Pope Francis will then come back up from the Confession to the main floor of the Basilica, from which the procession continues, as the choir sings the “Laudes Regiae” in praise of Jesus (“Christ conquers, Christ reigns, Christ commands”) with invocations from the Vatican II document on the Church, Lumen Gentium.
The Litany of Saints begins with the apostles, and continues with the names of all canonised popes, up to the most recent, St Pius X.
Last comes the “Obedience”. While the choir sings Tu Es Petrus, six cardinals, two from each of the three ancient orders of cardinals (bishops, priests, deacons), pledge their obedience to the Pope, representing the whole College of Bishops. (When the Pope “takes possession” of the Cathedral of Rome, St. John Lateran, a similar pledge of obedience will be made by representatives of the various members of the People of God.)
Althgough there are litanies, chants and prayers specific to this ancient liturgy, the Mass is otherwise an ordinary celebration of the Solemnity of St. Joseph. The Gospel will be sung by a deacon in Greek, as in other very solemn Masses at St Peter’s, to show that the universal Church is made up of the great traditions of the East and the West.
The Pope will give his homily in Italian, using a prepared text which he is likely to depart from.
There are two ‘simplified’ elements, to prevent the Mass being over-long. There will not be an Offertory procession, and the Pope will not distribute Communion, which will be done by the deacons on the “Sagrato” and, in the various areas of the piazza, by some 500 priests.
During the Offertory the choir will sing the Tu es pastor ovium (“You Are the Shepherd of the Sheep”) motet composed by Pierluigi da Palestrina precisely for the Inauguration of the Pontificate.
At the conclusion, the Te Deum will be sung with verses alternating between Gregorian chant and a melody by Tomás Luis de Victoria, assisted by a 14-piece brass ensemble.
Following the Mass
At the end of the celebration, and after removing his liturgical vestments, the Pope will go to the Basilica’s high altar, where he will greet the heads of the official delegations from various countries.
Tomorrow, Wednesday, the Pope will receive delegations of the Christian Churches and Ecclesial Communities and of other religions in audience on Wednesday. As of yesterday, these include 33 delegations representing Christian Churches and Ecclesial Communities (14 eastern, 10 western, three international Christian organizations), including the Ecumenical Patriarch, Bartholomew I, the Supreme Patriarch and Catholicos of all Armenians Karekin II, Metropolitan Hilarion of the Patriarchate of Moscow, as well as the Anglican Archbishop of York, John Sentamu, and the Secretary of the World Council of Churches, Fykse Tveit. The delegations also include 16 Jewish leaders, and delegations of Muslims, Buddhists, Sikhs, Jainists, etc.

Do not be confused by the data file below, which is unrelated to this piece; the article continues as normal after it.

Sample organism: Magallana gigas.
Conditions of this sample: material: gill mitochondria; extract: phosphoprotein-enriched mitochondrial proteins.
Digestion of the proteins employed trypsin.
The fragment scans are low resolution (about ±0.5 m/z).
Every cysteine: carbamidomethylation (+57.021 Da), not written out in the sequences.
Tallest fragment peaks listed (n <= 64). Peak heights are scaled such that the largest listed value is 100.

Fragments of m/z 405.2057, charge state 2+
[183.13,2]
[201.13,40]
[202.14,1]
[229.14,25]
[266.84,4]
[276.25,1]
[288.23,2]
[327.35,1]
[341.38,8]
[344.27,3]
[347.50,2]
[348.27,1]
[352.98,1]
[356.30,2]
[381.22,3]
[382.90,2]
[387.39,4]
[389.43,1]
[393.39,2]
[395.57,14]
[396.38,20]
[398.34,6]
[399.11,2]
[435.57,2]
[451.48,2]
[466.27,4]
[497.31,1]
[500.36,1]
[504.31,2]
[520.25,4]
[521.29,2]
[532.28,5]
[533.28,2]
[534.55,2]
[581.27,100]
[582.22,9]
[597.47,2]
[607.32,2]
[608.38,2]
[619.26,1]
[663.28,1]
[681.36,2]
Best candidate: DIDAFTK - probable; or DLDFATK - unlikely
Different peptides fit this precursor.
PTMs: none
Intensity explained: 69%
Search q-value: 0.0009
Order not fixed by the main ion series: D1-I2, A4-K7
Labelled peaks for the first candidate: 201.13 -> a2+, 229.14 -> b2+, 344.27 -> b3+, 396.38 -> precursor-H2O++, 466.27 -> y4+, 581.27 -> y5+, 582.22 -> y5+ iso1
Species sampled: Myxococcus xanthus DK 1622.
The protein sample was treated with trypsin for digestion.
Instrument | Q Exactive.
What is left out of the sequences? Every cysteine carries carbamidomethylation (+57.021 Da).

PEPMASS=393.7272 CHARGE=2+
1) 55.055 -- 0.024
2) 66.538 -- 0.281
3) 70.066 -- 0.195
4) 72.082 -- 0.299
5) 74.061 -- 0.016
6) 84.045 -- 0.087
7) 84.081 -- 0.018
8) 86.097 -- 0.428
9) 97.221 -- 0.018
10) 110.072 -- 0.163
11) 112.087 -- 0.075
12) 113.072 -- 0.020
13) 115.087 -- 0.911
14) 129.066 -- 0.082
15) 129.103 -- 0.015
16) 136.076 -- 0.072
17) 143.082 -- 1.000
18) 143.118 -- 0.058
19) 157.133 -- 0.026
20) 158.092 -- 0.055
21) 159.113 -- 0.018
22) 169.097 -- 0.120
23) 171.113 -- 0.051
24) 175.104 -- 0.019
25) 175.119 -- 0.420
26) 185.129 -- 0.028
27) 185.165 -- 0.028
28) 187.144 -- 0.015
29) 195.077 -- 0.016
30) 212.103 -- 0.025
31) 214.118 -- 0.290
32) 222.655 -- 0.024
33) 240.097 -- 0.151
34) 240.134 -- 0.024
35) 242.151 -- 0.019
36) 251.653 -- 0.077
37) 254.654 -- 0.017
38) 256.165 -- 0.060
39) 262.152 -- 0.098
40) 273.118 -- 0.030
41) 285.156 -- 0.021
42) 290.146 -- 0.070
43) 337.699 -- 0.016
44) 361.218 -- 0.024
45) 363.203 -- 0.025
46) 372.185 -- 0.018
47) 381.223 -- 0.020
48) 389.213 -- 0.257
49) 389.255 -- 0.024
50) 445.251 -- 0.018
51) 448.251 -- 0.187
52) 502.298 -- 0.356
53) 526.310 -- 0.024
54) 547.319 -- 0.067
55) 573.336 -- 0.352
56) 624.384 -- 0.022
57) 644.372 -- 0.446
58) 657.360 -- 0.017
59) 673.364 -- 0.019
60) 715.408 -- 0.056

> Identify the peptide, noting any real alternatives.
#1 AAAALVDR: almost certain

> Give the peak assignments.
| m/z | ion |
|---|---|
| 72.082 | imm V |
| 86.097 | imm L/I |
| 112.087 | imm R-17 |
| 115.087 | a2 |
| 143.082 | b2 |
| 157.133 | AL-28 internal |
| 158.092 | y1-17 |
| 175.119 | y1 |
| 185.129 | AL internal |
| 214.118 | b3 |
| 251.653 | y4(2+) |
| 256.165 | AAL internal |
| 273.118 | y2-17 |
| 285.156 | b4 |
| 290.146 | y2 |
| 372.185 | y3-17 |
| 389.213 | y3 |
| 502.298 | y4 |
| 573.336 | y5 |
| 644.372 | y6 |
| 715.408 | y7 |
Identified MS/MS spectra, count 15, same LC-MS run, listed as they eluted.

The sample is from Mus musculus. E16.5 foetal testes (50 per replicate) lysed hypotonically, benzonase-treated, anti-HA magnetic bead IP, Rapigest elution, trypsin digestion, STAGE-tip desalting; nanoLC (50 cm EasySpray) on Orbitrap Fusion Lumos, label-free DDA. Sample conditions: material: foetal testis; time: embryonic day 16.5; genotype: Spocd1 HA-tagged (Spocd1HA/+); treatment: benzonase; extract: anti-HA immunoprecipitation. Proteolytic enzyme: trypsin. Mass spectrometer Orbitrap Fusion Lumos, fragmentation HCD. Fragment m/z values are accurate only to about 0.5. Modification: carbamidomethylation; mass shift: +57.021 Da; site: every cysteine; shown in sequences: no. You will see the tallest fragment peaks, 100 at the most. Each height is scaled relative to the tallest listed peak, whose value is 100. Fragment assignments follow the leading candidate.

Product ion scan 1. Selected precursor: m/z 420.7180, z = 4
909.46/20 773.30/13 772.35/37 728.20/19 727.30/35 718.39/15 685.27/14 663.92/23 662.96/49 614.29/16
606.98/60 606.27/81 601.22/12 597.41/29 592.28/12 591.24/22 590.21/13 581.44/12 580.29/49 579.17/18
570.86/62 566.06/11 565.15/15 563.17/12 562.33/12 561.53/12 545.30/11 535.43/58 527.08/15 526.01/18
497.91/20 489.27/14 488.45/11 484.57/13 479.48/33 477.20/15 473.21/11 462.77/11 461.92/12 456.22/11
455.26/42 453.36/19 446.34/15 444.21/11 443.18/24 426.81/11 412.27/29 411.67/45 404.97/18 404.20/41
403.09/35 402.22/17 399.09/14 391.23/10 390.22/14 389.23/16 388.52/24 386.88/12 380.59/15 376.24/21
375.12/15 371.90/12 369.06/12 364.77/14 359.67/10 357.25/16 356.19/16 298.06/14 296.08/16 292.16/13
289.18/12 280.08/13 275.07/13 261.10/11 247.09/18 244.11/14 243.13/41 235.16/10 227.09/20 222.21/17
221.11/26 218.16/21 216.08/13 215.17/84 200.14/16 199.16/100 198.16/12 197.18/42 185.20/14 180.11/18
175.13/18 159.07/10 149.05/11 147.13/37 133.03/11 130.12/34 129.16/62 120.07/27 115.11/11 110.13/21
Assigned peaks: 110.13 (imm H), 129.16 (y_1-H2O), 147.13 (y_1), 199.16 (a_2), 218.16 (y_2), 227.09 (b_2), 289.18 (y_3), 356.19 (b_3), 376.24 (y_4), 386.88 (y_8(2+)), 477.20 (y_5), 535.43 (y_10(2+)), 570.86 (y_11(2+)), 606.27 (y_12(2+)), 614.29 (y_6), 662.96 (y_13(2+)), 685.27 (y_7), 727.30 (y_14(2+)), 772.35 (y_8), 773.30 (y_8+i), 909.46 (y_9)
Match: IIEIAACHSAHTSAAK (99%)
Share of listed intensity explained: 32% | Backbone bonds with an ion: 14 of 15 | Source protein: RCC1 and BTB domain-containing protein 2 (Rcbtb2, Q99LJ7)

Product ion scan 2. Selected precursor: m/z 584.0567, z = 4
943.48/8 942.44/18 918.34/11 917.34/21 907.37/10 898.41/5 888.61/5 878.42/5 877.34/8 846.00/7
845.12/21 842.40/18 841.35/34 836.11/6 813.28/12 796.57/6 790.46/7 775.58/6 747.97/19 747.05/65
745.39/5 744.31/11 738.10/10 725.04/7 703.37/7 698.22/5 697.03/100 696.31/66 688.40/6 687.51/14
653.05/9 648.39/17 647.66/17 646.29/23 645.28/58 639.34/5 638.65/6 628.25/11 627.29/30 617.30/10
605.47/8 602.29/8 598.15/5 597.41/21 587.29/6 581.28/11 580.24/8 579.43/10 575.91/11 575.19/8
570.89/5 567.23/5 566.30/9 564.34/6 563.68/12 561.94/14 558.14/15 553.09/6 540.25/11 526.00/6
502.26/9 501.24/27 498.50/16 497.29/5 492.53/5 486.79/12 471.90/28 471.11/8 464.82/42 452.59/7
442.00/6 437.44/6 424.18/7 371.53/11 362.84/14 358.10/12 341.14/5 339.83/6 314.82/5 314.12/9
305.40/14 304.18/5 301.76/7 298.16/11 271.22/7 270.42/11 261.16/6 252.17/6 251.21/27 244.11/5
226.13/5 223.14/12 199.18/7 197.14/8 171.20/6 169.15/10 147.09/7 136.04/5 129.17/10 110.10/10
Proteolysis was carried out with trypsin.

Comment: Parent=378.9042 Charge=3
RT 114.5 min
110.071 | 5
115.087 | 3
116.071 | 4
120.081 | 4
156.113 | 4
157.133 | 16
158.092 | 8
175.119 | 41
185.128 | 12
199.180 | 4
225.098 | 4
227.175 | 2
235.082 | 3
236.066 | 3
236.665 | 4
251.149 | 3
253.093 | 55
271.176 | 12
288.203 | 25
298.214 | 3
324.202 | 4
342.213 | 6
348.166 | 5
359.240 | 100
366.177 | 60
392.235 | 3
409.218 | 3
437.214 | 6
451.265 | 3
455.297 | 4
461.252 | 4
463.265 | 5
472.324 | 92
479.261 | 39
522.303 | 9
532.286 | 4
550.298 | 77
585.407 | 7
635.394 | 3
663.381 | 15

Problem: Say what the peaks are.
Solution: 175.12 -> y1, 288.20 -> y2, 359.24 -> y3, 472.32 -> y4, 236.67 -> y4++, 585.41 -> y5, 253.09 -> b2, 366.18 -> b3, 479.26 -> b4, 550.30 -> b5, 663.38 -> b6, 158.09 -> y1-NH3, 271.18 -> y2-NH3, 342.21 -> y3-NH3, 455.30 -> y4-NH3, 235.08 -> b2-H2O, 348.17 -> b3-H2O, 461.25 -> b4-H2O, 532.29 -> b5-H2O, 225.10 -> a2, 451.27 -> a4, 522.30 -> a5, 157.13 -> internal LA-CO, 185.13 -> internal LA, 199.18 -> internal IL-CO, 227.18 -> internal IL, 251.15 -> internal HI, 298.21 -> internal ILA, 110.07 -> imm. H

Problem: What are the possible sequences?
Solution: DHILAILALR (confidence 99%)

The Vatican spokesman, Fr Federico Lombardi, yesterday clarified that no leaders were specifically invited to the Mass. The Holy See’s policy was to notify states of the Mass, and welcome whomever came. “No one is invited, and all are welcome,” he said. There is no blacklist, meaning that dictators and democrats are likely to rub shoulders.
The Papal Coat of Arms
The Pope’s chosen coat of arms and motto are the same that he used as bishop, with the difference that, instead of the wide-brimmed, red cardinal’s hat atop the shield, it is now crowned by the papal mitre and crossed keys.
The shield has a bright blue background, at the centre top of which is a yellow radiant sun with the IHS christogram on it representing Jesus (it is also the Jesuit logo). The IHS monogram, as well as a cross that pierces the H, are in red with three black nails directly under them. Under that, to the left, is a star representing Mary, Mother of Christ and the Church. To the right of the star is a spikenard flower representing Joseph, Patron of the Universal Church.
The motto, miserando atque eligendo (“seeing through the eyes of mercy, he chose him”) is taken from the Venerable Bede’s homily on the Gospel account of the call of Matthew. It holds special meaning for the Pope because, as a 17-year-old, after going to confession on the Feast of St. Matthew in 1953, he became aware of God’s mercy in his life and felt the call to the priesthood, following the example of St. Ignatius of Loyola.
[*Austen Ivereigh will be commenting on the second half of the Mass (after 9.30a.m. UK time) for Sky News].